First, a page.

Social networking site bebo has announced its first Antipodean appointment. According to The Australian IT of Tuesday, July 10 (p 30, Ambition section), there is now an in-country General Manager of operations in Australia and NZ, Francisco Codero.
His name is actually Cordero, not Codero, but you wouldn’t have known that from the prominent story in the The Australian IT (item does not seem to be online) or the websites and blogs picking up the pr release. I couldn’t check against bebo’s own press releases, because curiously this item doesn’t rate a mention on the company’s “bebo in the News” page. I checked on LinkedIn and on bebo – the spelling is Cordero.
But while I think it’s a good idea when you are issuing a press release about an ostensibly key appointment that you do what you can to make sure the media spells the person’s name correctly, my interest in the announcement was because for some time now I have been interested in the possibilities for bebo as a social networking platform in a business context.
bebo VP Development and Sales, Jim Scheinman, whose presentation I attended at the ad:tech Sydney conference in February and with whom I spoke briefly afterwards, suggested to me that bebo had a lot going for it as a social networking platform for a wide range of groups and that its tools could work well for various groups, not just for teenagers but for any age group and interest group.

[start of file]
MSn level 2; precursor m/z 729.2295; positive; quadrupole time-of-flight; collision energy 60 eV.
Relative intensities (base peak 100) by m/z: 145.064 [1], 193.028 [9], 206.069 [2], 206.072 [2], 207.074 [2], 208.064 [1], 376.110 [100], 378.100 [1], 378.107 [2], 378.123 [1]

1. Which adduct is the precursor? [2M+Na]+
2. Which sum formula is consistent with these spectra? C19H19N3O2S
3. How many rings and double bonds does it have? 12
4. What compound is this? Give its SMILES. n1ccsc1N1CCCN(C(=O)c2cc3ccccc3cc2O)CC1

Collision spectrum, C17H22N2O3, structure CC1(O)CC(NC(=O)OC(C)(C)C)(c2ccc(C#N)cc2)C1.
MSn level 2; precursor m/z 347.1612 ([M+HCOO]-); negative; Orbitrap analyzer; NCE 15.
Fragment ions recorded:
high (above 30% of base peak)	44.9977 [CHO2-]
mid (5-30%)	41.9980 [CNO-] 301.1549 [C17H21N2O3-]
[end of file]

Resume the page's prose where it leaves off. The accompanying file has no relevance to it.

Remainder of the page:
Since then, going on what Jim had said, I have been encouraging business people to have a look at bebo and see if it could help them.
But until now, although I have a bebo ‘web badge’ as depicted here, I haven’t put any energy into my bebo membership, other than to put up some profile information and a picture.
So today I spent some time trying to figure out how I could use bebo, say as a way of forming communities of interest or groups, such as is quite easy to do with applications like Facebook, Ning or Tangler. I have to say I did not find it at all friendly to the purpose.
Nor could I find an online guide as to how to use bebo effectively.
I realise that as a “digital immigrant” I am dependent on such devices as manuals and how-tos, so my reaction was that bebo is designed for the digital natives who have no need of such props. I know from the friends I found on bebo that there are quite a few members who are by no means teenagers any more. How much or little use they make of bebo I don’t know. But I have to say that on the strength of today’s exploration, bebo is not something I see – just yet anyway – as a useful platform for, say, baby boomer executives looking for an intuitively usable, business-focused, social networking platform.
If I’m missing something, I’m happy to be corrected and provide further information.
I still wish Francisco C. all the best in his new role. The item in the Australian quotes him as declaring himself half Spanish and half Irish. Which, given that bebo is evidently hugely successful with the Irish, probably bodes well for him and bebo downunder.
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